The president is ahead with white voters and those in small towns or rural areas, while his opponent leads among Black Floridians and likely voters with a college degree.
(CN) — President Donald Trump and his Democratic challenger Joe Biden are locked in a dead heat in Florida eight weeks ahead of Election Day, according to a poll released Tuesday.
The NBC News/Marist poll shows support for Trump and Biden evenly split statewide, with each capturing the support of 48% of likely voters in the battleground state.
Among all registered voters, the poll found that Trump holds a 1-point lead over Biden, with 48% of respondents saying they would vote for him if the election were held today compared to 47% who say they would vote for the former vice president.
Although 45% say they approve of Trump’s job performance and 48% say they disapprove, Trump holds the lead over Biden on which candidate would better handle the economy (53% to 40%) and crime (48% to 45%).
However, Biden comes out ahead on who would better handle the Covid-19 pandemic (49% to 40%) and racial unrest, with 51% saying they believe Biden could better handle race issues compared to just 37% for the incumbent.
The poll surveyed 1,146 adults via phone between Aug. 31 and Sept. 6 and reflects data collected from 1,047 registered voters, with a margin of error of plus or minus 3.9 percentage points. Based on turnout modeling, 766 of those registered voters are likely to participate in the November election, with a margin of error of plus or minus 4.5 percentage points.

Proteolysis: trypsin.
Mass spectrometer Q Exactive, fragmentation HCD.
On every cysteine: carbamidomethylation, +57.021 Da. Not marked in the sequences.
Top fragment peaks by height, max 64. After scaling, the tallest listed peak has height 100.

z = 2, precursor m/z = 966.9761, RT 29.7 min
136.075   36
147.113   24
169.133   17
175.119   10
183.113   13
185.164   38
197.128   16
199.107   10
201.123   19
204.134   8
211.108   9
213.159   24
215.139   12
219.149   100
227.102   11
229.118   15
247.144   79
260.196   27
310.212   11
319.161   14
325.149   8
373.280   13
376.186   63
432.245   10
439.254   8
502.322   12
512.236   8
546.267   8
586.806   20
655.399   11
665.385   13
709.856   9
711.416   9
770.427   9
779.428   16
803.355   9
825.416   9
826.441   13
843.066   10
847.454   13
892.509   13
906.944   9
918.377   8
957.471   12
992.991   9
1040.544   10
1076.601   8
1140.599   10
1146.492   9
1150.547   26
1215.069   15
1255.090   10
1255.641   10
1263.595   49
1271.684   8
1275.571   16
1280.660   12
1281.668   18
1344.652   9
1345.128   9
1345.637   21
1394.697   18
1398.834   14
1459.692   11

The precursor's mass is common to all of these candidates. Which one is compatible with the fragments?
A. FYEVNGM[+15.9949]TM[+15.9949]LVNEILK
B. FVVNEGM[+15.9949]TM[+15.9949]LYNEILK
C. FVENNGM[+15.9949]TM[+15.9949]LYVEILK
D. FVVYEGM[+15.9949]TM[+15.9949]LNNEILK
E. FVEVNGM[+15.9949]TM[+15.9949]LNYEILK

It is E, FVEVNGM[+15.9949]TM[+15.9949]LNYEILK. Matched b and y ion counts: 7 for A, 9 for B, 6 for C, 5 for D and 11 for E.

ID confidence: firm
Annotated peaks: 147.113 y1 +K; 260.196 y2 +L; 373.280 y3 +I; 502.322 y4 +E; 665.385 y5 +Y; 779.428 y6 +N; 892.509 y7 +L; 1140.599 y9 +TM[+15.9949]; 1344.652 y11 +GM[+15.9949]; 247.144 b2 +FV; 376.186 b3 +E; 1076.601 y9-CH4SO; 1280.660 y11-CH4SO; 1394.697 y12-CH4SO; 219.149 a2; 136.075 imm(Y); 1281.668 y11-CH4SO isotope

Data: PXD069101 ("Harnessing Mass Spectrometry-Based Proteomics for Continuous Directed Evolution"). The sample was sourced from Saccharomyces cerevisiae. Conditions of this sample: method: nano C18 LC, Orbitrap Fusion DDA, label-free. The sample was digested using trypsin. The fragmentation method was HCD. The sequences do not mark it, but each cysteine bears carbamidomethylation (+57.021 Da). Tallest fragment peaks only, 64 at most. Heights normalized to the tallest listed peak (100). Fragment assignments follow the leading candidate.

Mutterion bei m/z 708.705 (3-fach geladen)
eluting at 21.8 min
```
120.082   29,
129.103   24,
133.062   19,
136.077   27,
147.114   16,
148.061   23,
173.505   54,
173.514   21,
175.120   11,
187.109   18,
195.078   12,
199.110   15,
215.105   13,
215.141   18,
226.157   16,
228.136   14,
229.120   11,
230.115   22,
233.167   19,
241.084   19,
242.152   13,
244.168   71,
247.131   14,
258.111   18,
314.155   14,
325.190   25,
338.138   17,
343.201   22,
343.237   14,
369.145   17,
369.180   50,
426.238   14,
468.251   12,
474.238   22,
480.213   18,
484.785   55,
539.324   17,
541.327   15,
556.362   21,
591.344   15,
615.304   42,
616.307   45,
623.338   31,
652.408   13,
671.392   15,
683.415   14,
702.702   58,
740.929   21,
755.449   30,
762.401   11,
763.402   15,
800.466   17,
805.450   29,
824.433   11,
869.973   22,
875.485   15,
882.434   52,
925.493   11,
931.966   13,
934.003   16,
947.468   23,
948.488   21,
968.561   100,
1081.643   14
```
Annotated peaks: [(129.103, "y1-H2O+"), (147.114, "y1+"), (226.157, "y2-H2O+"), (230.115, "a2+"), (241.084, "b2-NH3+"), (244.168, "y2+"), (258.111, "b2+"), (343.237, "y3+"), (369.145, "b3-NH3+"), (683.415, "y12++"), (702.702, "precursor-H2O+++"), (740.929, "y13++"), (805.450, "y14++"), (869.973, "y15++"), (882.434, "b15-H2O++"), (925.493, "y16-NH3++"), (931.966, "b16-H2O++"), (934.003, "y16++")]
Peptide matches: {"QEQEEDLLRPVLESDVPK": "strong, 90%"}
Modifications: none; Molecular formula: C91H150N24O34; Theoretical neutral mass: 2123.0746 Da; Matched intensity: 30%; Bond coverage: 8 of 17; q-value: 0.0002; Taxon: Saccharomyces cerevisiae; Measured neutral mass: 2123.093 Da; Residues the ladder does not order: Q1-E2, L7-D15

According to the poll, the president is ahead with white voters, especially white men without a college degree, and voters in small towns or rural areas. Trump has also improved his polling among Latinos since the 2016 exit poll, garnering 50% in Tuesday’s poll compared to 35% in his race against Hillary Clinton.
But Trump has lost his lead with Florida’s seniors, polling at 48% among people 65 and older compared to 57% in 2016.
Biden has the advantage among Black voters in the state, the poll found, and those with a college degree who are likely to vote.
“It’s not unusual for Florida to be this close,” Lee M. Miringoff, director of the Marist College Institute for Public Opinion, said Tuesday.
“If Trump loses Florida, it’s game over. If Trump wins, the story of the night will still have to be told,” Miringoff added, likely referring to other crucial battleground states like Michigan, Wisconsin and Pennsylvania.
Trump won Florida by just over 1 percentage point four years ago.